ICAO Secretary General Raymond Benjamin speaks during a press conference in Montreal, July 29, 2014. REUTERS/Christinne Muschi
ICAO Secretary General Raymond Benjamin speaks during a press conference in Montreal, July 29, 2014. REUTERS/Christinne Muschi

Montreal (dpa) – The UN agency that governs civil aviation said Tuesday it will create a task force to deal with security gaps that led to the downing of Malaysia Airlines flight MH17 over Eastern Ukraine on July 17.

Raymond Benjamin, secretary general of the International Civil Aviation Organization (ICAO), said the tragedy has raised “troubling concerns with respect to civilian aircraft operating to, from and over conflict zones.”

He spoke at a press conference at the Montreal headquarters of the group after a meeting with other groups, including the International Air Transport Association (IATA.)

“The world’s airlines are angry. Civil aircraft are instruments of peace,” said Tony Tyler, the IATA head who also expressed outrage in his comments.

He said that “whatever their national affiliations,” all agencies of government and the military must make the lives of innocent people their top priority.

“How can they sit back and watch innocent people threatened this way?” Tyler said.

All 298 people on board the Boeing-777 died in the crash. The US government believes the plane was shot down by a Russian-made surface-to-air missile.

“The tragic shooting-down of MH17 was an attack on the whole air transport industry,” Tyler added. It is enshrined in international law that commercial aircraft should not be the target of weapons of war, he said.

The task force will be composed of state and industry experts, Benjamin said. They will work on proposals for devising a system for effective collection and dissemination of security information.

The task force will also work through appropriate UN frameworks to incorporate into international law measures to govern the design, manufacture and deployment of modern anti-aircraft weapons.

Tyler said the airline industry is asking ICAO to address two critical issues.

“The first, and most urgent, is to ensure that governments provide airlines with better information with which to make risk assessments of the various threats they may face,” Tyler said.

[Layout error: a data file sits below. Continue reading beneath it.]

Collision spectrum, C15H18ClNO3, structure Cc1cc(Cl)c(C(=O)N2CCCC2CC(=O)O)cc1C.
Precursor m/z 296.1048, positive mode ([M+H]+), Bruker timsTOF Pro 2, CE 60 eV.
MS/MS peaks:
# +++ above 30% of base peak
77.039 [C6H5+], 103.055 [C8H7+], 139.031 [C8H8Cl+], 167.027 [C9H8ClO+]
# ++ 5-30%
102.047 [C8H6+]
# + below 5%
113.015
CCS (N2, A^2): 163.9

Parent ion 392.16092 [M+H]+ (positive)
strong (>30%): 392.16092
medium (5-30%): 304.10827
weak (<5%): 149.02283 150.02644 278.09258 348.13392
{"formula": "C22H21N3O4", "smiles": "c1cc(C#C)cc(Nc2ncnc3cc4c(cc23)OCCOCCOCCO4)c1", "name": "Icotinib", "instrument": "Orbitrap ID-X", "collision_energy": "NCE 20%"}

The second deals with weapons that have the capability to pose a danger to civil aviation. The industry wants the task force to find ways through international law to oblige governments to better control such weapons.

But when asked whether the UN body has the power to compel states to share intelligence with civil aviation authorities, ICAO council president Oulumuyiwa Benard Aliu was frank.

“What power do we have to compel? Not much,” Aliu said.

He said the ICAO will convene a high-level safety conference with all 191 member states in February 2015 to discuss these issues.

Benjamin said there was an essential need for information and intelligence that might affect the safety of passengers and crew.

“This is a highly complex and politically sensitive area of international coordination, involving not only civil aviation regulators and procedures but also state national security and intelligence gathering activities,” he said.

Benjamin said all parties at the meeting agreed that ICAO has to work with member states and the aviation industry “to ensure the right information reaches the right people at the right time.”

Tyler noted that in the case of MH17, airlines had been told that flights above 10,000 metres over Ukraine were safe, and “we now know how wrong that guidance was.”

Informing airlines of the threats was essential.

“This is the responsibility of states, there can be no excuses,” he said.

Information can be sanitized without compromising methods or sources, he said.